Tag Archives: Global Warming

Climate Strike | Local Edition

There was a large turnout for our local Climate Strike. See photos of the many international strikes. Our march gathered at city hall. Led by high school and college students, and followed by everyone else, we marched several blocks to an open area in the center of town.

We were joined by our local group of activists 100 Grannies. They can always be counted on for support of good causes.

The strike started off with a few minutes of silence out of respect for those who are suffering because of climate change. In particular, the residents of the Gulf coast were noted for the recent very heavy rains from storm Imelda. Speakers followed who urged us all to be active, vote for the best candidates, and demand current officials to take action to protect Earth.


Arctic Sea Ice | 2013 Extent

How I See It

On September 12, 2013, noted climate scientist and showman Mike Huckabee reported that the melting of the Arctic ice must be over. He jokingly chided the scientific efforts to study the problem of global warming and sea ice melting. In his dismissive facebook report, he made several claims, none of which were substantiated with any evidence or links to it. He says…

Well, we’re coming to the end of the summer of 2013. So what’s it like up in Santa land? It’s freezing. The Arctic ice cap has grown by 60 percent in one year. There are almost a million more square miles of ocean covered with ice than there were last year.

What is the truth? You won’t find it in his social media status update. You will find it in the report of the National Snow & Ice Data Center. Yes, there is more sea ice in 2013…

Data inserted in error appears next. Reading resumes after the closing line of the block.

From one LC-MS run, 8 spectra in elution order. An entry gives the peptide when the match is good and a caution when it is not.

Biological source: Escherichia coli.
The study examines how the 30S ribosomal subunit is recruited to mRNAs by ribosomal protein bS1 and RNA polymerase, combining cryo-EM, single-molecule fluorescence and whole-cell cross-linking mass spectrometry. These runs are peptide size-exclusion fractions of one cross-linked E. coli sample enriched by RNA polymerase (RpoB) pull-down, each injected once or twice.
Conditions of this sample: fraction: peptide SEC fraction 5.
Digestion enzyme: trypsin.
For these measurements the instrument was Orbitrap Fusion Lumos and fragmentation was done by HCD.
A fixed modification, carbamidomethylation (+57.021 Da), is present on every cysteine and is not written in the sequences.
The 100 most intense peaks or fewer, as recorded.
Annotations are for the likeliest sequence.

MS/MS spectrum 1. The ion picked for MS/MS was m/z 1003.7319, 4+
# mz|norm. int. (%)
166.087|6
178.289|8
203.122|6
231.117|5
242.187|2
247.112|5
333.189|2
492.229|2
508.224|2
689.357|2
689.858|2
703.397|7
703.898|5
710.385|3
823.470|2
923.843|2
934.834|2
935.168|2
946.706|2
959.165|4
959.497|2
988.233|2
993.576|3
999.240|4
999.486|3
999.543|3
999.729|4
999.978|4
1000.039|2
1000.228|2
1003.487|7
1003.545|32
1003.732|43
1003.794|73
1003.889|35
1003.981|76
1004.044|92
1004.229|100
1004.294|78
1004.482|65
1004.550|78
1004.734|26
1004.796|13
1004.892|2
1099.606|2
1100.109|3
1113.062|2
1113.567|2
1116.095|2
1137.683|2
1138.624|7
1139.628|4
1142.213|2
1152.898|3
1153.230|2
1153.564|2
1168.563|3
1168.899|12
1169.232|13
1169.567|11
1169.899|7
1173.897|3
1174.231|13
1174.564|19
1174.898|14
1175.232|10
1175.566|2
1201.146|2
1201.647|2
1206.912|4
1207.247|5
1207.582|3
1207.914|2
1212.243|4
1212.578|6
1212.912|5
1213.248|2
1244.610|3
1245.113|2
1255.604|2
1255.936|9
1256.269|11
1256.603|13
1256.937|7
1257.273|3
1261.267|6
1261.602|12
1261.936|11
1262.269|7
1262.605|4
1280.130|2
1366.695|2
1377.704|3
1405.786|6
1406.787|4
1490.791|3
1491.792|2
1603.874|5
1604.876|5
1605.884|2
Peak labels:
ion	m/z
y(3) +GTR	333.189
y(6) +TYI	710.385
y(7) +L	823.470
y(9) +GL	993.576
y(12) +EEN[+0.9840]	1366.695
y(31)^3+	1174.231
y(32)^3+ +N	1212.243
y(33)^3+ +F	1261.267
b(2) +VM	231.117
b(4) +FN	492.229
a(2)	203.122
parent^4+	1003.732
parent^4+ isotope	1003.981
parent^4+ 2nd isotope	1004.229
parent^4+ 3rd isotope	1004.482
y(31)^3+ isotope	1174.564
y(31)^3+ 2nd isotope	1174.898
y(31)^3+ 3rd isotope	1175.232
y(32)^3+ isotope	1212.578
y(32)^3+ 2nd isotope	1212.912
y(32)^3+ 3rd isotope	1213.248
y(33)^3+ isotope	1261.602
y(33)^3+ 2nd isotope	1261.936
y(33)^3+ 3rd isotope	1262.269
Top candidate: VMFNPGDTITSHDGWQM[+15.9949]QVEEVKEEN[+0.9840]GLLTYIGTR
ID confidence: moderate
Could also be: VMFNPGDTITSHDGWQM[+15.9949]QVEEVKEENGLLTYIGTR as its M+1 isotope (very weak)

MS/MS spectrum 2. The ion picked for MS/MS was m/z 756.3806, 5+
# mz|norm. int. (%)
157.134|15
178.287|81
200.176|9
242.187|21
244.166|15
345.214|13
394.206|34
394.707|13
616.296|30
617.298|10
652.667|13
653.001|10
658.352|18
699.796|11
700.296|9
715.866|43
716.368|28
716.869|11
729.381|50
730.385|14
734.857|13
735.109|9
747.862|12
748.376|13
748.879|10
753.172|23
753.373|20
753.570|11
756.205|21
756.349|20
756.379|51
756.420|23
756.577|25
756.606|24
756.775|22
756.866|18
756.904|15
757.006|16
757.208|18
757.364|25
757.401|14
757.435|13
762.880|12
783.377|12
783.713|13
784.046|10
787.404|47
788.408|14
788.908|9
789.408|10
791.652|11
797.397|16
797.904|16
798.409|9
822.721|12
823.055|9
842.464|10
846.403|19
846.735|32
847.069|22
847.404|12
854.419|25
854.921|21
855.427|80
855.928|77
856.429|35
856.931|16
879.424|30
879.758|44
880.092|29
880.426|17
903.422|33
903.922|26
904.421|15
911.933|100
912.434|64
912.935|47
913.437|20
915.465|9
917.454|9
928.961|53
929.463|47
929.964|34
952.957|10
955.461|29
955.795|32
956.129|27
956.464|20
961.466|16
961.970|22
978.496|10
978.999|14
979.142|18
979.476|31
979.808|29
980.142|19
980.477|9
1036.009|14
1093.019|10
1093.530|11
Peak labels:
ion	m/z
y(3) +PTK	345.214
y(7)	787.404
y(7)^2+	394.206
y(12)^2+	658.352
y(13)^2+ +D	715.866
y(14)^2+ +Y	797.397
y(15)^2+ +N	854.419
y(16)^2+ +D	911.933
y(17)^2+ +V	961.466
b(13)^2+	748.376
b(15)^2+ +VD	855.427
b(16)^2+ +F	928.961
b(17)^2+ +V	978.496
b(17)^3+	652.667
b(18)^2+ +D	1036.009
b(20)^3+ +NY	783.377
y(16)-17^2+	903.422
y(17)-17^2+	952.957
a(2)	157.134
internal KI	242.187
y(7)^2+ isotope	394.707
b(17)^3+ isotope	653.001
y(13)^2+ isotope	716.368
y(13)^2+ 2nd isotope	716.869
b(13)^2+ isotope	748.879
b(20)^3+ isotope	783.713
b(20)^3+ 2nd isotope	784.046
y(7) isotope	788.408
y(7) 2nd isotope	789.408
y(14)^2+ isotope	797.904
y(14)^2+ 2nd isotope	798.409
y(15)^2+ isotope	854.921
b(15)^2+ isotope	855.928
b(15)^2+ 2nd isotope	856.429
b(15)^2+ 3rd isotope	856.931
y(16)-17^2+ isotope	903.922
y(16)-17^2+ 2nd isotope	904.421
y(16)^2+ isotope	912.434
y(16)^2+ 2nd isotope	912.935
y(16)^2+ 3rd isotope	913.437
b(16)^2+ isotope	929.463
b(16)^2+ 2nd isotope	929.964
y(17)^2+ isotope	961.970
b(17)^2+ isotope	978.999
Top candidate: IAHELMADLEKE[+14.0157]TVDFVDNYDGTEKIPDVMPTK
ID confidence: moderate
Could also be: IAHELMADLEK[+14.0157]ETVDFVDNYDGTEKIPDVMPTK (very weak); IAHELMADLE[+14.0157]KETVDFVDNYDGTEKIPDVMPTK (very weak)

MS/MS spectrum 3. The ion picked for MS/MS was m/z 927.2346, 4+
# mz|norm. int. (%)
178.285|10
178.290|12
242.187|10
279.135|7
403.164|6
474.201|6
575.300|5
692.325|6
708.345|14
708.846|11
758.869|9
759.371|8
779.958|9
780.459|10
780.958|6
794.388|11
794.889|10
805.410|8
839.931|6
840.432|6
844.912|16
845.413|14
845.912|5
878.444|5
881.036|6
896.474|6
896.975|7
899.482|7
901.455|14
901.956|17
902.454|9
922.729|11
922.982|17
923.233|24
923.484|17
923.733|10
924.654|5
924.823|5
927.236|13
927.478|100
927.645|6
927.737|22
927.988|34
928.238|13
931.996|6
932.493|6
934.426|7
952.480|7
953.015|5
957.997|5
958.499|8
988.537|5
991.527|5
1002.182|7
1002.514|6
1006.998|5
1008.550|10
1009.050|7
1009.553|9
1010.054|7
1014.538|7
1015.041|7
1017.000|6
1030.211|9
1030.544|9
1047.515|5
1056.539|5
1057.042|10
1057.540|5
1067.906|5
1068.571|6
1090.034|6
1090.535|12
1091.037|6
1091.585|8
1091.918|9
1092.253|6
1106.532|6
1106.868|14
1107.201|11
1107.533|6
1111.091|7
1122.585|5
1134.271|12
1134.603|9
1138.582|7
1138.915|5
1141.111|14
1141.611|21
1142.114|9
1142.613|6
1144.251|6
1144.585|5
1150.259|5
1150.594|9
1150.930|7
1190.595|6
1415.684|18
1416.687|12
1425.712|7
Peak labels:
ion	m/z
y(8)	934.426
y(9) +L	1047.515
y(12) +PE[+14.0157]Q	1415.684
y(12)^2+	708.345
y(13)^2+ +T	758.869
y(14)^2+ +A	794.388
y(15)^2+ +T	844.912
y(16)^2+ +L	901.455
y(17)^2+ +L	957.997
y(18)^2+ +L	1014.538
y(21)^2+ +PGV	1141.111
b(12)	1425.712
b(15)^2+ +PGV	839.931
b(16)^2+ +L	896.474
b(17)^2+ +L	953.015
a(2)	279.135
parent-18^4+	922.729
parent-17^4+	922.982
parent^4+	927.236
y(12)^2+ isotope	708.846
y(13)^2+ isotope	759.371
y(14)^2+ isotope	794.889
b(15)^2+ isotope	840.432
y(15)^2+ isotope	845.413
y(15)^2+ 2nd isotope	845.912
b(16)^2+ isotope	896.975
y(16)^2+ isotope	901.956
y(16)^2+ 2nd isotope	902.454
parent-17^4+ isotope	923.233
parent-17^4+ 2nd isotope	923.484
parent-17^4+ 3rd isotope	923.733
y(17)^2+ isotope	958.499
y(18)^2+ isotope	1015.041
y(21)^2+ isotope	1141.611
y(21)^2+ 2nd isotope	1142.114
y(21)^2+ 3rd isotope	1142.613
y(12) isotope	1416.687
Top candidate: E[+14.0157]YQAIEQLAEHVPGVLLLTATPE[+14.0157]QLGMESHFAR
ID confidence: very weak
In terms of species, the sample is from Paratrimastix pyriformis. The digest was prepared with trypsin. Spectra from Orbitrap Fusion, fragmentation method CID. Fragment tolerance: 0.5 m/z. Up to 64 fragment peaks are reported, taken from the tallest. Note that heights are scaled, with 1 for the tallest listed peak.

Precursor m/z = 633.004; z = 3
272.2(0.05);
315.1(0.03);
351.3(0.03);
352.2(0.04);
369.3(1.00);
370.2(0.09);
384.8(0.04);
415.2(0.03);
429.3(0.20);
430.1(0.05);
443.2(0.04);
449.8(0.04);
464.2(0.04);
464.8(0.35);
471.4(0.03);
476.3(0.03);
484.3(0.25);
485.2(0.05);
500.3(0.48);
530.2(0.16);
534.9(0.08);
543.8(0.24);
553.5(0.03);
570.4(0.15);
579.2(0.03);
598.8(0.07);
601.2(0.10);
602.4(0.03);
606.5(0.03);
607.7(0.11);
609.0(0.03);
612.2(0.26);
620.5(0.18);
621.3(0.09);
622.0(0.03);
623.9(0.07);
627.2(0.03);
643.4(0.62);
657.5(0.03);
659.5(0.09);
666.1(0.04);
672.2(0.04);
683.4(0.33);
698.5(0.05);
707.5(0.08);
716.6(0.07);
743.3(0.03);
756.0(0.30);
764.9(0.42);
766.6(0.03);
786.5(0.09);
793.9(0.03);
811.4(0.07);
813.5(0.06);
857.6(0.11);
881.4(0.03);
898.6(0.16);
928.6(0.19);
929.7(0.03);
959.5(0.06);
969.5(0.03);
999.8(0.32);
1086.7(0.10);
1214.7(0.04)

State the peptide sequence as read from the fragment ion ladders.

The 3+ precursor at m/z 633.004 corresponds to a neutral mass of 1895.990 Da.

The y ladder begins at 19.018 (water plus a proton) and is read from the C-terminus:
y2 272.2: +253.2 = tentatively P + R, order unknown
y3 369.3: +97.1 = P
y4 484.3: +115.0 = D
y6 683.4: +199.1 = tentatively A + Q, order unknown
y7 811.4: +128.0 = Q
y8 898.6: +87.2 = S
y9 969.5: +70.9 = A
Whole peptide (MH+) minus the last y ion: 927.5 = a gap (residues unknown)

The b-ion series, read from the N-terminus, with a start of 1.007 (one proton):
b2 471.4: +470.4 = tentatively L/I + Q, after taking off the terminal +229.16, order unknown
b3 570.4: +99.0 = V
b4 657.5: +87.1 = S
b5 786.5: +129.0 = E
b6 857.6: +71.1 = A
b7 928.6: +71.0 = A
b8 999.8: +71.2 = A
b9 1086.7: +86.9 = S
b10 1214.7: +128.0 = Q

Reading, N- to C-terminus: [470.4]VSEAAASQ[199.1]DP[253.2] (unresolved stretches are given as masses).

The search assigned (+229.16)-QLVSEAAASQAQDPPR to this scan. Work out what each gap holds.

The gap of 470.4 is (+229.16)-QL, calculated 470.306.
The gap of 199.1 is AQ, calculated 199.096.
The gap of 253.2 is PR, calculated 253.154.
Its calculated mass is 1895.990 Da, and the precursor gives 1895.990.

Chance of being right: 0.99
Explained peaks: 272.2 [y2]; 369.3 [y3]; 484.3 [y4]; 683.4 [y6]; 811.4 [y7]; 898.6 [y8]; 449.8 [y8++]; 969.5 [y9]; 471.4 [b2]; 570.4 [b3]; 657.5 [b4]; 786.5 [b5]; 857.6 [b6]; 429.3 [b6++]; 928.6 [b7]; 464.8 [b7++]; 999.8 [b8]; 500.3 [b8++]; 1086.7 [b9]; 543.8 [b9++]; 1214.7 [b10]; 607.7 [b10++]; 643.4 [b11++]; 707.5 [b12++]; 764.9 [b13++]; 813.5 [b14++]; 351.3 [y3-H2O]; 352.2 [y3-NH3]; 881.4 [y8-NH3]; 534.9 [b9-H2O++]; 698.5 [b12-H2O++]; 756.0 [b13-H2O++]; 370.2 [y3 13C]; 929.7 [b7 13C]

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Melting Permafrost | Links to Greenhouse Gases

For the full post on this important topic…

How I See It

Permafrost covers 24% of exposed land of the Northern Hemisphere.

From a NASA press release of 6-10-2013

Permafrost (perennially frozen) soils underlie much of the Arctic. Each summer, the top layers of these soils thaw. The thawed layer varies in depth from about 4 inches (10 cm) in the coldest tundra regions to several yards, or meters, in the southern boreal forests. This active soil layer at the surface provides the precarious foothold on which Arctic vegetation survives. The Arctic’s extremely cold, wet conditions prevent dead plants and animals from decomposing, so each year another layer gets added to the reservoirs of organic carbon sequestered just beneath the topsoil.

Over hundreds of millennia, Arctic permafrost soils have accumulated vast stores of organic carbon – an estimated 1,400 to 1,850 petagrams of it (a petagram is 2.2 trillion pounds, or 1 billion metric tons). That’s about half of all the…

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